The picture is a bit rubbish, sorry for that. It's a box of 10 lightbulbs I ordered from Amazon.
It occurred to me this is what I use Amazon for the most. Ordering very specific cheap DIY/household type things in bulk.
Lightbulbs are good, so are batteries.
I get paranoid about running out of both of those so when I see I'm low, I'll order a bunch of 10. With Amazon I can get the specific one I'm after, dimmable energy saving bayonet fitting ones are a nightmare to find, and I don't have to risk a trip to B&Q and they don't have it in stock. I'm in no hurry, so if it arrives 4 or 5 days later that's cool.
We went up to the top of 20 Fenchurch Street the other day. The top of the Walkie Talkie, the 'sky' 'garden'. Russell wrote an eloquent architectural review here. Building Design managed to write a fairly dry review that still makes their views clear. Oliver Wainwright gives it both barrels.
Tl;dr - it's rubbish.
However I noticed this.
I like these characters who remain sort of behind the scenes but have a big impact on society. Professionally famous but anonymous to the general public. The Frank Picks of the world. And I like discovering them via random memorials.
Like this bench.
James Black was a fascinating man, quietly going about his business inventing the world's best selling drug.
I was at UAL: London College of Communication on Monday night to hear Emily Bell give the Cudlipp lecture. She was very good. She started with a tl;dr version, which was smart and was - journalism needs more journalists who have a deep understanding of the technologies of the web.
If you're a UAL student and you're reading this, I'd love to meet for coffee and hear what your experience of digital at UAL is. All of digital, the application process, the internal systems, the teaching resources and the teaching. Drop me a line. Details here.
Found this yesterday at the back of a filing cabinet.
It's an envelope I sent to myself with something written on the seal to prove it hadn't been opened. Luxford is the name of a now closed ad agency I worked at in the late nineties.
This is a thing they teach you at college as a cheap way to project yourself in case of copyright desputes. Theory is; have genus idea, post copy of idea to self, then you have legally dated, sealed proof.
I'd always hoped to be involved in one of these disputes so I could rip open the envelope with a flourish in Courtroom A in front of Rumpole and his mates. But I don't remember any of my brilliant ideas being stolen in that time so I figure it's safe to open.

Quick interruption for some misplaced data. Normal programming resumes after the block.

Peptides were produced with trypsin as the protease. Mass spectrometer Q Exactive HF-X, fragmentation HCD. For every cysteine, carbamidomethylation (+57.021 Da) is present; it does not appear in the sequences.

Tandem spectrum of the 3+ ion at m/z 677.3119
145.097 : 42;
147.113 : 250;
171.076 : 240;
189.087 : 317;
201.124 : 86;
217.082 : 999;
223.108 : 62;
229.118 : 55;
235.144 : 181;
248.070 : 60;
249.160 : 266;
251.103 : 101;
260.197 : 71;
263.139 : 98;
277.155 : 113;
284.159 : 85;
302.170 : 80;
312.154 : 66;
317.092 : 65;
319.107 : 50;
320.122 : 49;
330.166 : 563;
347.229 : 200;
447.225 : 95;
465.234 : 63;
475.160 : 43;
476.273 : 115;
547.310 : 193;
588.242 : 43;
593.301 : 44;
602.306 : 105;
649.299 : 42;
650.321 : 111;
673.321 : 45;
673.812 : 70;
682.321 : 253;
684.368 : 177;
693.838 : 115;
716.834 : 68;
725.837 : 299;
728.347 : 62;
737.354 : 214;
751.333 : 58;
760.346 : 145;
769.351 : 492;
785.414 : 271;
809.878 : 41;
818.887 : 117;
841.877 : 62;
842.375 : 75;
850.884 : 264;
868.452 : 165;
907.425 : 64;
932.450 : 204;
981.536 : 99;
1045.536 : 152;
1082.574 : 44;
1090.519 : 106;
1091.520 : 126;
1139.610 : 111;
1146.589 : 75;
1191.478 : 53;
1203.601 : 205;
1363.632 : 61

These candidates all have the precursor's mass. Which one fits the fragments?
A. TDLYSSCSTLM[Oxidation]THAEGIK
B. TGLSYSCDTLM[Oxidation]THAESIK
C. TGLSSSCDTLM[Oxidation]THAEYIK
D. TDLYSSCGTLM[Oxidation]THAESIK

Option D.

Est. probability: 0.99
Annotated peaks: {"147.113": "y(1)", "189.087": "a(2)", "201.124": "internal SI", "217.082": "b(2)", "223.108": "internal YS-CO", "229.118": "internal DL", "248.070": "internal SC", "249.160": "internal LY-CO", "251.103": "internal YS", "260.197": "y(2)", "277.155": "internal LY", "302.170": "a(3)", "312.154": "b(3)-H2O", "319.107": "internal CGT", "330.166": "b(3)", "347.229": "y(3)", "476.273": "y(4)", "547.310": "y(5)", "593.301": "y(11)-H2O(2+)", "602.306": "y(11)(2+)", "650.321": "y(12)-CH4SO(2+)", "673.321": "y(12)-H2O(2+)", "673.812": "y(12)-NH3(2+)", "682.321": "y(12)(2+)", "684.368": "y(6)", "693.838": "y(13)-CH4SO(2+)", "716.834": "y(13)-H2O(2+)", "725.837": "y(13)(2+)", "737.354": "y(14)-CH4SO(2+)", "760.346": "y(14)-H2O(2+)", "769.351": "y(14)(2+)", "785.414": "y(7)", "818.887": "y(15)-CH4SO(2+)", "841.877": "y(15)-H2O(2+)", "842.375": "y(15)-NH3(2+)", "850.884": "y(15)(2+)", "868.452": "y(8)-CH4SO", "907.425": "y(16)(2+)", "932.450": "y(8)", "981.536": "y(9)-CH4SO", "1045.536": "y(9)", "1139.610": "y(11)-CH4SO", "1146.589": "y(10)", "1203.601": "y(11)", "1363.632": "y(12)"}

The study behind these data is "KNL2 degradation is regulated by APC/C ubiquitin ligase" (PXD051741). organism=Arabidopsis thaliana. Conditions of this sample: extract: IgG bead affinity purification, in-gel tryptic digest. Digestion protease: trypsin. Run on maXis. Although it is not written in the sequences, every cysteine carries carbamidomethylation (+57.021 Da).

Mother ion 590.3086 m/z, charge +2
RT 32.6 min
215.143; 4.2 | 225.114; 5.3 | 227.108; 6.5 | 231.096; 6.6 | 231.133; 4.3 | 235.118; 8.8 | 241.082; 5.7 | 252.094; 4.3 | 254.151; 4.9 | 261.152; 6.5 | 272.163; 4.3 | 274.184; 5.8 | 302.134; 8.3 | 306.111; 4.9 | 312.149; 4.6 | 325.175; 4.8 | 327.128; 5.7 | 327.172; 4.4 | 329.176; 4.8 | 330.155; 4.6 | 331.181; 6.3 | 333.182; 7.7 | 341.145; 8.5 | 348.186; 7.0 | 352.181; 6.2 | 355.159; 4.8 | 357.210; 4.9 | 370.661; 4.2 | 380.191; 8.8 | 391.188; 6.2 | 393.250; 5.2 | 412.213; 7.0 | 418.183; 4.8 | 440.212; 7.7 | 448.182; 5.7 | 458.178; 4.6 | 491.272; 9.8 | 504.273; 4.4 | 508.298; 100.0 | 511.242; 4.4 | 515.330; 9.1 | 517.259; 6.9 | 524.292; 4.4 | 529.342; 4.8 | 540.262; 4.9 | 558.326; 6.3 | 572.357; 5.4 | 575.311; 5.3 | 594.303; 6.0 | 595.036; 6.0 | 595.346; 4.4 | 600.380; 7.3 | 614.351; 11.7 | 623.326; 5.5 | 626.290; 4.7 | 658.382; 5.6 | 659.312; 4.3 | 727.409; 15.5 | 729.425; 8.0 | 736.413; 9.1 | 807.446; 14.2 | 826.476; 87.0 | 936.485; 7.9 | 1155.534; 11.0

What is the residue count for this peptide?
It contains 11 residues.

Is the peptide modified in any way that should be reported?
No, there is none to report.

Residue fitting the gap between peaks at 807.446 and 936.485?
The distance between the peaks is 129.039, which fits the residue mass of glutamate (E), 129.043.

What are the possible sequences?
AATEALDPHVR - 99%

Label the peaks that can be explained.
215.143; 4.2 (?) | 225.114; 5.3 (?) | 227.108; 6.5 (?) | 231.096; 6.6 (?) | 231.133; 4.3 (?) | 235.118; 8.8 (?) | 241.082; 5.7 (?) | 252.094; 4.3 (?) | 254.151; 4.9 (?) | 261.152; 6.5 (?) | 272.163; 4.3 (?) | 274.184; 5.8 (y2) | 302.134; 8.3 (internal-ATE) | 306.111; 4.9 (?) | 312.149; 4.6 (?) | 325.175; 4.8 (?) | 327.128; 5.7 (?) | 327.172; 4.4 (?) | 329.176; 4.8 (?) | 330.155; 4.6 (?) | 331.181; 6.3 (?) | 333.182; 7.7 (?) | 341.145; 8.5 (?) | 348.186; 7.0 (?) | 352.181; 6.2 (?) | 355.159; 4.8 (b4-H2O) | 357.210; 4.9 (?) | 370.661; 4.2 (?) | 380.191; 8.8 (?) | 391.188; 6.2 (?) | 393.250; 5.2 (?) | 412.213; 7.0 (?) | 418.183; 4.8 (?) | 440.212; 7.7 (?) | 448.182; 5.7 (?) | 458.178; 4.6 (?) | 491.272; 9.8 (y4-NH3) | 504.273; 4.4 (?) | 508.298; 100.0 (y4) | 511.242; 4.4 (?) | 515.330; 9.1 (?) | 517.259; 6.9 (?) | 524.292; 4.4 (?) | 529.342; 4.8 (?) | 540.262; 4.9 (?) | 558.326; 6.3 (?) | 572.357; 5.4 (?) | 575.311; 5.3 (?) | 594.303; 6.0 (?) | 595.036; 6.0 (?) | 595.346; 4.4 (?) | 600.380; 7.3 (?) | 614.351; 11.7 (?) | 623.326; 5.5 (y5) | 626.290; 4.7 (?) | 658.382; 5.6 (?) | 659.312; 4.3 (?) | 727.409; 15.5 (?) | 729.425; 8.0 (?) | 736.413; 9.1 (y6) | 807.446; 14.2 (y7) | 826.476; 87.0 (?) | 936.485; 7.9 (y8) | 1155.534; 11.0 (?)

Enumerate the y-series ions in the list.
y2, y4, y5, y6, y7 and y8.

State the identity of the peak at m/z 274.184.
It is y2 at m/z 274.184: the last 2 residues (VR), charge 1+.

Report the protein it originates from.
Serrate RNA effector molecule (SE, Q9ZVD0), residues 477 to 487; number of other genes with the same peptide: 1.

The envelope is dated 9 Feb 1999. It's very tempting to wait until 2019 and the twentieth anniversary, but I think instead we should open it together, live on this blog, on Monday 9 February. 16 years after posting.
See you back here, then.
Tony and Kim and w+k in general, had loads of little phrases and rules.
One famous one was Kim's obsession with no puns in ads. They were strictly banned. Everyone knew it. (You obviously had to induct the new creatives before they presented puns. It's a popular option with creatives.)
Here are two reasons why that's a good rule.
The ads aren't very well written. They don't make sense without the pun, they make even less sense with them.
They've mistaken pun for idea and sacrified clarity.
No puns, it's a good rule.
Here are two books, both good, both worthy of your consideration.
The first deserves a better review than I can give it. TM: The Untold Stories Behind 29 Classic Logos by Mark Sinclair is a beautiful book, well written and well thought out.
Does the world really need another book on logos? Mark answers that here, but the sucess of this book is in only picking 29. Lots of these logo books cover thousands of them and the quality is dimished with every turn of the page.
This keeps it simple and sticks to the classics. It's a good addition to a design library. In fact, I'd go so far as to say if you only have one book on logos get this one. And then don't buy anymore. You only need one. There are enough logos now.
Next up is the It's Nice That Annual 2014. Always good, this year they've raised their game on the design and it looks great.
They've even done that big hyphenated type thing that you lot love. I can never bring myself to do that, but it looks good here.
Some highlights of the year and some new stuff I hadn't seen before.
Makes me wish I'd answered the questions they sent me...
I know we all know the problems with iTunes. But this is so odd.
Seeing this a lot recently due to not understanding iTunes Match or iCloudTunes or whatever it's called. I have to go into the store to find a song I know I have. I have to click to "buy" the song, it asks me for my password (again) and then it says, "You have already purchased this item. Would you like to download it for free?"
Considering the interaction pattern knows I was attempting to pay money for it, I think they could safely assume I'd be happy to download it for free.
And then to confirm that I have to click "buy".
I know this stuff takes lots of work, but this feels so wrong and pretty straight forward to fix. It's not complicated, it's just hard.
There is a difference between saying you're doing "innovation" or just saying innovation a lot, and doing something that is innovative.
I read somewhere that for <large number> of "innovation units" only <single digit number> of them had actually delivered a product or service.
Mostly what we do is Fix The Basics, not Innovation. Turns out lots of people think that's innovative.
This is pretty much one question - do you watch [football] via the internet?
But I think what they mean is:
a) do you watch [football] on a laptop
b) do you watch [football] on a tablet
c) do you watch [football] on a phone
But they could mean:
a) do you watch [football] in a browser
c) do you watch [football] in an app
But, to be honest, I have no idea.